With Patriots Day, director Peter Berg set out to honor Boston’s heroes by retelling the events of the 2013 Boston Marathon bombing – a day still echoing through the minds of all involved.
While Berg sought a faithful narrative with pinpoint accuracy, the attack itself could not be recreated within the city of Boston. That's where ZERO came in – the Boston-based team was tasked with rebuilding its hometown so convincingly that even locals couldn’t tell the difference.
Although the events of 15 April 2013 are mired in violence and heartbreak, Berg's intent was to tell the other side of the story: how Boston responded in the wake of the attack.
"Pete wanted to tell the story of triumph and love, and a city coming together—not the tragedy," explains Sean Devereaux, ZERO’s Creative Director. "That being said, we needed to show the tragedy itself in order to establish that narrative, and show what people overcame on that day.”
Berg was laser-focused on presenting events with utmost accuracy, which meant avoiding any sensationalization, and considering each detail down to its smallest element. The director wanted the events of Patriot Days to look and feel exactly like the real thing. However, practical effects were out of the question.
"To have special effects or fake bombs put in that same location again was simply not something we would ever consider," says Devereaux. "At the same time, we didn't want anyone to know that we didn't shoot on location, out of that same respect; we wanted to make sure that the movie told the true story.
Berg and ZERO worked meticulously to recreate a digital Boston down to the smallest nuances of the city, studying news footage, smartphone videos, photographs, and anything they could gather from the actual events.
From there, we built a digital city from the ground up: buildings, trees, runners, first responders, street signs, debris, and Gatorade cups. Every detail was considered, down to how much smoke hung in the air, and how the flags blew that day.
"We spent eight months just building our digital city, so that we could put our cameras anywhere and the production could capture any shot they wanted," says Devereaux.
"You could look at a building from a half mile away, or you could look at that same building and that same shot from inches away: the detail and texture and geometry of all of that was part of that build.
ZERO worked closely with production designer Tom Duffield, Matt Kutcher's special effects team, and cinematographer Tobias Schliessler. A small section of the city near the finish line on Boylston Street was built as a small set an hour outside of Boston, with the rest of the set wrapped in green screen as a canvas for ZERO’s digital city. The result was a seamless and respectful tribute to the real Boston.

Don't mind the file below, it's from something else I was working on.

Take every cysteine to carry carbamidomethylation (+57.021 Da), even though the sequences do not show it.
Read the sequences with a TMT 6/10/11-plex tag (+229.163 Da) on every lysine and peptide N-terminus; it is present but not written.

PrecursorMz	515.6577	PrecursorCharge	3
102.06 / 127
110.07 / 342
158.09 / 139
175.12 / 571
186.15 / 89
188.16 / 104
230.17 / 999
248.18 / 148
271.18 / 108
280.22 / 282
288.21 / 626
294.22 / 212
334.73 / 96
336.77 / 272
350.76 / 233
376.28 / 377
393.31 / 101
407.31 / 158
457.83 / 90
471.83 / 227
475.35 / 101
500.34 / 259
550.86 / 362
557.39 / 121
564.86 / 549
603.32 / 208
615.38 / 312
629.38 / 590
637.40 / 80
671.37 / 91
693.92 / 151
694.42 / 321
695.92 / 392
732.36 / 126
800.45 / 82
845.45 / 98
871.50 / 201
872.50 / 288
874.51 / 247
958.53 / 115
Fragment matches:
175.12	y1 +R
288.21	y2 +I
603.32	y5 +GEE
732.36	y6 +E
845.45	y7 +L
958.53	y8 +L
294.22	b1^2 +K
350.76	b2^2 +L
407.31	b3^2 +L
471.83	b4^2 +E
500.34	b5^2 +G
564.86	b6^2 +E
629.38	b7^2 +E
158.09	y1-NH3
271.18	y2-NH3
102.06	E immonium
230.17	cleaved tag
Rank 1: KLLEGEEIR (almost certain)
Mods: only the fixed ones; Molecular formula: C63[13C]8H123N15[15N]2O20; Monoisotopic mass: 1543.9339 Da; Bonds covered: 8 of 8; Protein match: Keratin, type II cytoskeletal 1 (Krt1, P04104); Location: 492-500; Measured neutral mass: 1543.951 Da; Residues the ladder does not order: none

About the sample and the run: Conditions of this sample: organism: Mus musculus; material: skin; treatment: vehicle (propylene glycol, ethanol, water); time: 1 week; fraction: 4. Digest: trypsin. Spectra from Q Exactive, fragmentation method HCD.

Building four million digital square feet of Boston was no small accomplishment, but it wasn't just for show—Berg needed the flexibility to move the camera anywhere within the setting, use several cameras in a scene as needed, and swap between different focal lengths. The digital set had to look perfect from every angle, while allowing full freedom of camera movement.
"The way Pete shoots is very documentary-style. We didn't have one line get set, and then cut and do it again; we had 20-minute-long takes where the entire action was captured in-camera, by seven different cameras," says Devereaux. "Shots contained everything from high up in a scissor lift, down to following Mark Wahlberg running through the streets.
"From a visual effects standpoint, to allow the filmmaker that kind of flexibility requires an immense amount of focus – not to mention trust with the director to know that, no matter where you put your camera, we are going to put a photo-real city behind you," he continues. "Some shots have a little sliver of real Boston, but other shots are almost entirely digital."
ZERO's Los Angeles studio helped support the Boston team, with senior FX artists on the west coast creating various simulation-driven effects.
For the home team, meanwhile, proximity to the real-life locations and events proved an invaluable resource. Having hundreds of hours of reference footage and more than a terabyte of still photos were one thing, but being able to step foot outside and see the street itself – just a few blocks away – made a big difference.
"When we have dailies and we're looking at shots, and we were questioning the reality of it, the whole crew would get up and walk down the street to the finish line," says Devereaux. "We'd look from where the camera is and we'd say, ‘What are we seeing? What are we missing?’ We did that constantly throughout."
Devereaux readily admits that the team brought a "healthy nervousness" to the project, tasked with recreating a city that is instantly recognizable all over the world.
Devereaux adds that the project led to some "tough conversations" within the team at first, given their proximity to the events and the real-life tragedy that still touches so many people. But thanks to a close working relationship with Berg, who visited the office frequently during production, they were quickly convinced of his intent for and approach to the project.
"By the end of it, we all respected not only Peter, but also what he was trying to do. We really were onboard for that," says Devereaux. "I'm really proud of that."
Although ZERO's work reached some 600 shots, most viewers will not realize that Patriots Day was digitally augmented. Between Berg's vision for precise realism and ZERO's expert execution, digital Boston looks exactly like the real thing.
"We could show this film right now to an audience member that knows that street like they know the back of their hand, and there wouldn't even be a second guess that it wasn't shot on the street," Devereaux asserts. "It is the most seamless project that we've done to date."